A recent trial utilizing high-dose vitamin D in multiple sclerosis (MS) patients suggests that there are no added benefits over and above ongoing low-dose vitamin D supplementation. Low vitamin D levels are reported be associated with an increased risk of developing MS and the study reportedly sought to determine if high-doses would work more efficiently than low-dose.

Mark S. Stein, MBBS, PhD, FRACP, of The Royal Melbourne Hospital and The Walter and Eliza Hall Institute of Medical Research in Parkville, Australia, led the study. Stein reiterates that researchers found no added benefit from high-dose vitamin D compared to low-dose vitamin D supplementation, however, “…these results need to be confirmed with larger studies”, he says.

The 6-month study focused on 23 participants with the relapsing-remitting form of MS. Low-dose vitamin D was administered to the participants to prevent any vitamin D deficiency. Researchers say that half of the participants were also given high-dose vitamin D2 to elevate their blood vitamin D to high levels while the other half received a high-dose placebo.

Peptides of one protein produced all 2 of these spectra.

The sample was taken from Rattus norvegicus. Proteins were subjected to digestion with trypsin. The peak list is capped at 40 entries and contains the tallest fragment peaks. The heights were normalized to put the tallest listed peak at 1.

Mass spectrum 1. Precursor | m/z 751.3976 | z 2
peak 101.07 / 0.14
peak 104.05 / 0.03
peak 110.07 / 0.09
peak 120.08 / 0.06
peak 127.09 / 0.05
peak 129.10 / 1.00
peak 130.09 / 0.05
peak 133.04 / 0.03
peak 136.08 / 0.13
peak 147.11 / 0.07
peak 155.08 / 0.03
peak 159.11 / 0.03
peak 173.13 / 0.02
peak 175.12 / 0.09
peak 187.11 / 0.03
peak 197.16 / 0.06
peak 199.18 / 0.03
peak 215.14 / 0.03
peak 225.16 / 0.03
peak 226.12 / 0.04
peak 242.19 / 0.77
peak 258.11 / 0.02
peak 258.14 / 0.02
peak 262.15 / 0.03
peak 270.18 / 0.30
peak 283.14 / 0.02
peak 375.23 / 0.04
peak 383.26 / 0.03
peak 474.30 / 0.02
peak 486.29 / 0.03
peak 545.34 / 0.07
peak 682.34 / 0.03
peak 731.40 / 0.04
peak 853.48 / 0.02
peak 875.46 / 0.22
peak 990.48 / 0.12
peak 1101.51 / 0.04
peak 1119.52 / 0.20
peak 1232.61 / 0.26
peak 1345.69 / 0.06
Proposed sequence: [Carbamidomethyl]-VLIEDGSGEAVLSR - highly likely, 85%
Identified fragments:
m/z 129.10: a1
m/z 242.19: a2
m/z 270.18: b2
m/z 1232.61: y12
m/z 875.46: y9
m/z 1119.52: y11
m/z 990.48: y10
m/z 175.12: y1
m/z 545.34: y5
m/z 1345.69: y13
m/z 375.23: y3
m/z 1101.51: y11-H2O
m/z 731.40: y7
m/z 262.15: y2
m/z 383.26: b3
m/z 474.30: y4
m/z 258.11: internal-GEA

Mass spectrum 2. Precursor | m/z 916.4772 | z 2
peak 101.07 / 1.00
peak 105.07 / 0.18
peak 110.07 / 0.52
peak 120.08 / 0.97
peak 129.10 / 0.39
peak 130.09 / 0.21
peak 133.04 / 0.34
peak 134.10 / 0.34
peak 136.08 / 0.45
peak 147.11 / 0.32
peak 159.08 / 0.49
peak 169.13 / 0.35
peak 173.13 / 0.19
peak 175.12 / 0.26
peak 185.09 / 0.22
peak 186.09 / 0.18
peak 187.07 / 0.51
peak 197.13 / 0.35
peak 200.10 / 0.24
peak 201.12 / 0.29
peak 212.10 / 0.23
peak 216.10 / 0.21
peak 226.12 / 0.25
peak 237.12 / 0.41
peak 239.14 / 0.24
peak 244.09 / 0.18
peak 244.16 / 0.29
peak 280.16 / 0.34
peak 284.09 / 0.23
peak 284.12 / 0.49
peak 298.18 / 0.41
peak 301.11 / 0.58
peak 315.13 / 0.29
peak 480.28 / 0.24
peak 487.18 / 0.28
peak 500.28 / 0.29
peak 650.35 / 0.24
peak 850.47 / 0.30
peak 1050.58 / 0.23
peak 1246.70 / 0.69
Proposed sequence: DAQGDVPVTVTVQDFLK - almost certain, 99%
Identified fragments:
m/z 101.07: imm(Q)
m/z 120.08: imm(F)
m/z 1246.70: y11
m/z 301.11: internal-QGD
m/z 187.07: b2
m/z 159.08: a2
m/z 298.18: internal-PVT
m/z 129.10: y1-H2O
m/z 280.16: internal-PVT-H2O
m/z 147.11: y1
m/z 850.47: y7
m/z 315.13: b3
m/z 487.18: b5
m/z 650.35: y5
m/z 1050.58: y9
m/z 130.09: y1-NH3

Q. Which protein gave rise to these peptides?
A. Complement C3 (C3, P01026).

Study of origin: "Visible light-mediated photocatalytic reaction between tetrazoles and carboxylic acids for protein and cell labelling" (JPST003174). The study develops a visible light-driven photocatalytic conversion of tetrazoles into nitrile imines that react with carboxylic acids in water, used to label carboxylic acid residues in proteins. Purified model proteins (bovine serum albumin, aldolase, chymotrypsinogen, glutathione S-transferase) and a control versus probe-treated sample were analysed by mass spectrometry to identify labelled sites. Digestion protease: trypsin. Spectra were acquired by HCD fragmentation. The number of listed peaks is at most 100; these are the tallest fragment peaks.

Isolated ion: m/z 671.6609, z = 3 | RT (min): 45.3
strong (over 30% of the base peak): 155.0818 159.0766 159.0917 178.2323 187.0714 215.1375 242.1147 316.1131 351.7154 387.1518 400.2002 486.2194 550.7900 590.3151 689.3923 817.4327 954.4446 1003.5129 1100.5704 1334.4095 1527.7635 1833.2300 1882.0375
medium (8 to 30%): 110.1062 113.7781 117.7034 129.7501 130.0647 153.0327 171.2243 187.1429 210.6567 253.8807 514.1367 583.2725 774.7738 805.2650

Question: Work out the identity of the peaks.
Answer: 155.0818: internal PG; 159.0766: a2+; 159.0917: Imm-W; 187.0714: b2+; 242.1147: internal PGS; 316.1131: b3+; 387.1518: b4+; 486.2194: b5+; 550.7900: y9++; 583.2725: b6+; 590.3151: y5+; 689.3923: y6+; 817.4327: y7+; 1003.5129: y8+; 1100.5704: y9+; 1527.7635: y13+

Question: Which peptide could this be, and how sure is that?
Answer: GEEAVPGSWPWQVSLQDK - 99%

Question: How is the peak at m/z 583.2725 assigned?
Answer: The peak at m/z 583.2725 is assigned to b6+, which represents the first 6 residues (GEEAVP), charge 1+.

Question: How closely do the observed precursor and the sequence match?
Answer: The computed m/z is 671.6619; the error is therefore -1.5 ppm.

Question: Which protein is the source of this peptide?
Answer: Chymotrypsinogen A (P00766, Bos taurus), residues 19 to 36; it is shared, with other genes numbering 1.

The study reports that MRI scans were performed on the participants’ brains before and after the 4-, 5-, and 6-month mark. Researchers say that there were no significant differences between the two groups in the new abnormalities formed in the brain after 6 months or in the change in total volume of brain abnormalities. 

According to researchers, 37% of the individuals taking the high-dose vitamin D had a relapse where their MS symptoms elevated during the study, while none of the 12 patients taking low-dose vitamin D had any relapses. 

Stein acknowledges a possible study limitation, “It’s possible that studies of high-dose vitamin D at an earlier stage of MS may have lead to different results.” Stein says that on average participants in the study had been living with MS for 6 years.

The study was published in Neurology, the medical journal of the American Academy of Neurology.

Source: American Academy of Neurology